The article “When Not To Apply For OAS” was original published on MoneySense on January 17, 2017.
Depending on your income, an OAS application could be a huge mistake.
Q: I retired early at 60 and I am now 65. I opted to collect my CPP at 60. Now at 65, I am collecting my Old Age pension as well. I am working casually and still contributing to CPP.
Is it beneficial for me to continue contributing to CPP even though I am past 65?
My income from being employed plus my CPP and OAS is $80,000 plus.
A: Canada Pension Plan (CPP) and Old Age Security (OAS) planning can be important once you are approaching or into your 60s. For some retirees, CPP and OAS represent a fairly significant portion of their retirement income.
It sounds like you started your CPP pension in 2011, Aurea, before the latest round of CPP changes. Up until 2012, the CPP reduction was only 0.5% per month before 65, meaning a 30% reduction when you applied at 60. As of 2017, the reduction is 0.6% per month or 36% at 60. You snuck in just before the early CPP penalty became more punitive. The changes were made because it used to be too advantageous to start CPP early.
If you’re collecting CPP and still working before 65, you have to continue to make CPP contributions. When you’re collecting your pension and still working after 65, as you are Aurea, you can choose to stop contributing to CPP.
In this case, the contribution choice is yours. There are some factors to consider.
When you make further contributions once you’ve already started CPP, it boosts your pension entitlement thanks to something called a Post-Retirement Benefit (PRB). A PRB even increases your pension when you are already receiving the maximum.
Stopping your CPP contributions could be worth considering if you don’t expect to live a long life, Aurea. The reason is you need to live long enough to benefit from the increased monthly pension payments as opposed to just keeping the money you’d otherwise contribute today.
Another reason to consider opting out of ongoing CPP contributions is if you have a reasonably high investment risk tolerance. You may be able to “invest” the money better on your own and therefore create a higher retirement income than the “return” you’ll otherwise get from CPP in this case.
If you’re self-employed, opting out of CPP contributions post-65 could be a good idea because you have to make both the employee and employer contributions to the CPP. In other words, it “costs” you twice as much if you’re self-employed to keep on contributing. Employed pensioners have their employer contributions made by their employer.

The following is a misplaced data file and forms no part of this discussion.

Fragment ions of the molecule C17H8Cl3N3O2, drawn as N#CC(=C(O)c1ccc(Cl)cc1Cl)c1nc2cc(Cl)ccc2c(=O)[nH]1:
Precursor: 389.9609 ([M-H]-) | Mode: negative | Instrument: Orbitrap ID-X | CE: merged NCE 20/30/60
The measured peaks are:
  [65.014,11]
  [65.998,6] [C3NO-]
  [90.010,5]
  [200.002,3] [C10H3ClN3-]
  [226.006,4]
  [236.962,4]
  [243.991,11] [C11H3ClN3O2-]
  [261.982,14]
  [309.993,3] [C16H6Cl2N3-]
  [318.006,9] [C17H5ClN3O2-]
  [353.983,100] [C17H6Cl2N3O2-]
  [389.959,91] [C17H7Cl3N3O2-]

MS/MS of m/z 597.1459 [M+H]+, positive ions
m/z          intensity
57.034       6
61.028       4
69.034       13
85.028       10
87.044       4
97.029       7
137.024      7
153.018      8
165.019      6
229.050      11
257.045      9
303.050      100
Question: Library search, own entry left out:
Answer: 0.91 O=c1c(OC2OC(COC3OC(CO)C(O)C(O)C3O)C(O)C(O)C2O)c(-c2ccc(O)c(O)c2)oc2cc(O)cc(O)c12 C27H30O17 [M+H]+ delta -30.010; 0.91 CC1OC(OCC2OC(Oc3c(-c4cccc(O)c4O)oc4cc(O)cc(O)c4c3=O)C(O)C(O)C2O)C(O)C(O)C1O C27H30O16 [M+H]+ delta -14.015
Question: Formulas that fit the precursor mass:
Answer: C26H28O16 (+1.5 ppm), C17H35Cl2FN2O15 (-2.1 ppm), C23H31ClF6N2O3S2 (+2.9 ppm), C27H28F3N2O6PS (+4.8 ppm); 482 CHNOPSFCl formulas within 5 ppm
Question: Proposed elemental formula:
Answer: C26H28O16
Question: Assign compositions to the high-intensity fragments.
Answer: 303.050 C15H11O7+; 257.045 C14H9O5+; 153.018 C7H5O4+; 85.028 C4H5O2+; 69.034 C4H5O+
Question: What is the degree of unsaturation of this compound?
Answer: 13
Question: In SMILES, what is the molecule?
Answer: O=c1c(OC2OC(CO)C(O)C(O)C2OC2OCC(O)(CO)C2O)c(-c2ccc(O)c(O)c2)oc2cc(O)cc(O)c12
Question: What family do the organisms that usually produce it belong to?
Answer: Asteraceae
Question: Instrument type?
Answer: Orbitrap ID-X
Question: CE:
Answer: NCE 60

Your recent OAS application may have been a mistake in retrospect, Aurea. Your $80,000+ income could be exposing you to a clawback of your OAS pension. Keep in mind you can delay your OAS application after age 65, a change made in the 2012 federal budget. The increase in your pension will be 0.6% for each month up to age 70.
In 2017, to the extent your income exceeds $74,789, you will lose 15 cents of every dollar of your OAS. Income, for these purposes, is your net income on line 236 of your tax return.
Tax deductions like RRSP contributions are amongst the most common ways to reduce your net income and increase your OAS entitlement in a case like yours, Aurea. Your marginal tax rate – the tax paid on your last dollar of income – is likely between 44% and 53% depending on your province of residence. This is the range of marginal tax rates payable on $80,000 of taxable income plus a 15% OAS clawback.
So consider RRSP contributions to the extent you have RRSP room and available funds to make a contribution, Aurea. If you have no non-registered savings but you have a TFSA, you should consider TFSA withdrawals to make RRSP contributions while you’re in this OAS clawback position.
An RRSP loan may even be worth considering, particularly if you have no non-registered or TFSA savings. The interest rate for an RRSP loan is typically at prime and most banks currently offer a prime rate of 2.70%. That’s cheap money. If your income will drop considerably in the next couple of years post-retirement, your tax rate could drop 25% or more when you start taking those RRSP withdrawals.
I hope I’ve given you a couple of tips for your CPP contribution decision and to help you maximize your OAS pension, Aurea. I also hope your situation highlights the benefit for others to proactively plan ahead when it comes to CPP, OAS and retirement income. Retroactive planning usually isn’t an option.
Jason Heath is a fee-only, advice-only Certified Financial Planner (CFP) at Objective Financial Partners Inc. in Toronto, Ontario. He does not sell any financial products whatsoever.